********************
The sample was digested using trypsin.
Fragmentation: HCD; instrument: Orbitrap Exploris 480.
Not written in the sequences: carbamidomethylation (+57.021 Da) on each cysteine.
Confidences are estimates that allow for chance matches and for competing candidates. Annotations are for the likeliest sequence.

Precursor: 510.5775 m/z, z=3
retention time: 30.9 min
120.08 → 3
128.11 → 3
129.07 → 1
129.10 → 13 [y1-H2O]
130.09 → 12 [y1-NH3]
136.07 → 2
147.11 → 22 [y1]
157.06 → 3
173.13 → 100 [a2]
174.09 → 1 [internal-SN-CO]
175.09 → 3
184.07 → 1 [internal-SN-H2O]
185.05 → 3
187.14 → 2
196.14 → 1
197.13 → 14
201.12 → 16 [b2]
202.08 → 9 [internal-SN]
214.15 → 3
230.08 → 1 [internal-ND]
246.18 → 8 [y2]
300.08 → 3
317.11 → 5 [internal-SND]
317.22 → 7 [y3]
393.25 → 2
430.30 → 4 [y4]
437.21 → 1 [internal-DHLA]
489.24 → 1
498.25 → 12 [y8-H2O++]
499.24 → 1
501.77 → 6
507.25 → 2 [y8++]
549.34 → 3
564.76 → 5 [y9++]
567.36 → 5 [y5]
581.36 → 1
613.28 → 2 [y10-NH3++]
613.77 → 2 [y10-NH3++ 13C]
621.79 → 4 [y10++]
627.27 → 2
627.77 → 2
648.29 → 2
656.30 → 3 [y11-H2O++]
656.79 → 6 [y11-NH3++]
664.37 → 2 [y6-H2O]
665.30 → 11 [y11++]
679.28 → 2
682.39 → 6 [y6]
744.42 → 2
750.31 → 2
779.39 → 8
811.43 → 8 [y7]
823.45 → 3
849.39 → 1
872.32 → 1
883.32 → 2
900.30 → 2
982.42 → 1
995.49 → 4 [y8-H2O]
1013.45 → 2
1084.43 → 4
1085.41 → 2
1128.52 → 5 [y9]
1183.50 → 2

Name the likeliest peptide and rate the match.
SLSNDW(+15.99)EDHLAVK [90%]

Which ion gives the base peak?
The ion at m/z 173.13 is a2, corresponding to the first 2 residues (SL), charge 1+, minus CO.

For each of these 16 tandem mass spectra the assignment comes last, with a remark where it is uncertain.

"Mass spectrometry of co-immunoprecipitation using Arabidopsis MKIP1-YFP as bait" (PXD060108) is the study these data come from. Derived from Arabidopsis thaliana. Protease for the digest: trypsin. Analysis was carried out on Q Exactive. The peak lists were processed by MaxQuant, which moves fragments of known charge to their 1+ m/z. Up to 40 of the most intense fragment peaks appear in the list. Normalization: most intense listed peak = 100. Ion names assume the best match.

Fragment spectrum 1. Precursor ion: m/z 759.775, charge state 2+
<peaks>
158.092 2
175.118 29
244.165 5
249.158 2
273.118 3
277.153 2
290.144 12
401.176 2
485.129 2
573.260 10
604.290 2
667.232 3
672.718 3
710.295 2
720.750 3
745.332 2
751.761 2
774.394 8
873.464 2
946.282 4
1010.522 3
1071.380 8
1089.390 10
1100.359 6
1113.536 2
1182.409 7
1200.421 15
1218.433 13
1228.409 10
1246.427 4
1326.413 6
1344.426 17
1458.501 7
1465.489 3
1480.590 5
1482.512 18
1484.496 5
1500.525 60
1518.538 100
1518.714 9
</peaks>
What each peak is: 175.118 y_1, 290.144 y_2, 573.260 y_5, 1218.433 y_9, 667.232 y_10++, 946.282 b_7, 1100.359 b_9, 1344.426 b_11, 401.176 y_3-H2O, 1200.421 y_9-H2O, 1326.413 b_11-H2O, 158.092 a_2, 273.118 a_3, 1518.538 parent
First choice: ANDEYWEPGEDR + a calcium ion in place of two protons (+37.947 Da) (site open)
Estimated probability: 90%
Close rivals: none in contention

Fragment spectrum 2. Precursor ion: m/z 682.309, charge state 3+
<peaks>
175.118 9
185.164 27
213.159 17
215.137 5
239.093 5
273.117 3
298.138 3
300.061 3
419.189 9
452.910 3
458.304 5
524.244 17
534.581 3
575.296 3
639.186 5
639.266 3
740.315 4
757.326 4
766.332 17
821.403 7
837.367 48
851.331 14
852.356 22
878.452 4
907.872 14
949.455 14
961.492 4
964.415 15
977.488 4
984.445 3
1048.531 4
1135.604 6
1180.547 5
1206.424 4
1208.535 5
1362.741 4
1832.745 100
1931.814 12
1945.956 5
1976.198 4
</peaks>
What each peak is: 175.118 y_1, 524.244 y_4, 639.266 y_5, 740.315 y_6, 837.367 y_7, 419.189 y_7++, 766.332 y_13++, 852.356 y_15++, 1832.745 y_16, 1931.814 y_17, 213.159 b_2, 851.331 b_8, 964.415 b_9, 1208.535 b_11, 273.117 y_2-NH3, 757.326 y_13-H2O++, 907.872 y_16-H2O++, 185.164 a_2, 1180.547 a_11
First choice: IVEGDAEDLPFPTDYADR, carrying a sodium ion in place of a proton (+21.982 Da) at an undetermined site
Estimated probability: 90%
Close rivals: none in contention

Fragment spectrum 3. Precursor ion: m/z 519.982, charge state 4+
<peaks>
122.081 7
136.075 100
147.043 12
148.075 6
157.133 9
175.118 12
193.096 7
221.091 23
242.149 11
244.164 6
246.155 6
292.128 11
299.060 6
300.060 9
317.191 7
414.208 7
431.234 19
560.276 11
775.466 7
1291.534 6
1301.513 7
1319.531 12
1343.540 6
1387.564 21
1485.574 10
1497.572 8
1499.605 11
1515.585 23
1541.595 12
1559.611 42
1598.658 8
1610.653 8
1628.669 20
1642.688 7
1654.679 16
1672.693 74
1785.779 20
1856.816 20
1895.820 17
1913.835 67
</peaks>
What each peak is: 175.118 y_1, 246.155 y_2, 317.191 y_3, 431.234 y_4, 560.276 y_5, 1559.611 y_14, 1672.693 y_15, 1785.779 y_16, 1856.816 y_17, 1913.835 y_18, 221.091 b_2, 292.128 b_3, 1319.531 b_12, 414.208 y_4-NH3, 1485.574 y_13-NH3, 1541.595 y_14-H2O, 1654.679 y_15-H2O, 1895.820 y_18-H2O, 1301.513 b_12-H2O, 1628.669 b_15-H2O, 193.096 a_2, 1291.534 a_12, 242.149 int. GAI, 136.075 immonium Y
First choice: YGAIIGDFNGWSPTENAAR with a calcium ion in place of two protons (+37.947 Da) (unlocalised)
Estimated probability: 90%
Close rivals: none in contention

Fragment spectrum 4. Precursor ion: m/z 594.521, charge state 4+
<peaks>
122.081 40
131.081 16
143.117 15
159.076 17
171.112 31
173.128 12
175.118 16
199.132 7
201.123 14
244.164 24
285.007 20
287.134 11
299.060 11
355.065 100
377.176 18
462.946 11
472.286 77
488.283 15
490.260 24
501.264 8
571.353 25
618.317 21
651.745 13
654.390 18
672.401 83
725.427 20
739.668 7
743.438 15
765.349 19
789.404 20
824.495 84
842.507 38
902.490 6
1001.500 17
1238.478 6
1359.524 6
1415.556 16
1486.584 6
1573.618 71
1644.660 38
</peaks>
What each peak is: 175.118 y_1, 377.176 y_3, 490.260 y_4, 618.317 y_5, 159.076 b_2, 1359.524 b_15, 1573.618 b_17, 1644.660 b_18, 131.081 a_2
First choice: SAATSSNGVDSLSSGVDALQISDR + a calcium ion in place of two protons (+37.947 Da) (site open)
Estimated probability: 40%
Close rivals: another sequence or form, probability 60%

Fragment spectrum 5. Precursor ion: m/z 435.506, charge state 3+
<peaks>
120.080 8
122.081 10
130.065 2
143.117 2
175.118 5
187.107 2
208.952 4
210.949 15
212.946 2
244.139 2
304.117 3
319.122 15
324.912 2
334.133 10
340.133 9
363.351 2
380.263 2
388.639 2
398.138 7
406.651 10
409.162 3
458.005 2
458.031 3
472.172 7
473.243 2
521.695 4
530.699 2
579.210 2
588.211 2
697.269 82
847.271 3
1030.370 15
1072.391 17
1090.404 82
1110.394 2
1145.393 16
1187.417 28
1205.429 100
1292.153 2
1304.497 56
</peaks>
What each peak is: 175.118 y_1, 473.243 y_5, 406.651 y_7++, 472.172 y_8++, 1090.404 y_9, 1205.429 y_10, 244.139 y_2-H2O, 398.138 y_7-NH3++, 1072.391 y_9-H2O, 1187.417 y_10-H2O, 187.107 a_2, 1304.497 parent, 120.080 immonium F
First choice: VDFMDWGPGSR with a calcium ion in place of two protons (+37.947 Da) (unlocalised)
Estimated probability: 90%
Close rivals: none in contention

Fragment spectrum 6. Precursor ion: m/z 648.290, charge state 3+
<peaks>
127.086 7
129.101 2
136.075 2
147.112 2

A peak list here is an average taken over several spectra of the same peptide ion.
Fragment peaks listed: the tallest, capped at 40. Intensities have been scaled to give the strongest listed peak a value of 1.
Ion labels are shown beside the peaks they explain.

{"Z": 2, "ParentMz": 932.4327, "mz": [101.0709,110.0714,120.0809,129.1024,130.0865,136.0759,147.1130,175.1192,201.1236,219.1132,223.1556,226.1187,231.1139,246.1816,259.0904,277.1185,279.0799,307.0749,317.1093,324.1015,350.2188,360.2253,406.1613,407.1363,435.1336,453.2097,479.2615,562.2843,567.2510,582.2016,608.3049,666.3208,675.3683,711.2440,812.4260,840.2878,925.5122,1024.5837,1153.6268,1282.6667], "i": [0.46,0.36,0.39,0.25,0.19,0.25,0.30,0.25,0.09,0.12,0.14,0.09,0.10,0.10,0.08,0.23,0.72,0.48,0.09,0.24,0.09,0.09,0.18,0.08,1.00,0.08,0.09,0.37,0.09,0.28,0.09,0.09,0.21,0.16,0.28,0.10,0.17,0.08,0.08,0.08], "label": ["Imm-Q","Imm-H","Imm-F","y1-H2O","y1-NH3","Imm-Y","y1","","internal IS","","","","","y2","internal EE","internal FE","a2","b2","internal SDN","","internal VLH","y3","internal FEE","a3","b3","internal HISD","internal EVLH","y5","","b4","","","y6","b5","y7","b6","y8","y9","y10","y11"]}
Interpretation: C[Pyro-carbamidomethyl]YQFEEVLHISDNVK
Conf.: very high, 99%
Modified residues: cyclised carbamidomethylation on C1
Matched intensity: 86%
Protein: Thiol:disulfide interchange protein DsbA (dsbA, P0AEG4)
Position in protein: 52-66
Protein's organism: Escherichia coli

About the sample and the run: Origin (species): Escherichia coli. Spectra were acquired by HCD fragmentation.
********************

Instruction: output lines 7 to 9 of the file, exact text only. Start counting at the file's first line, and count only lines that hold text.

120.08 → 3
128.11 → 3
129.07 → 1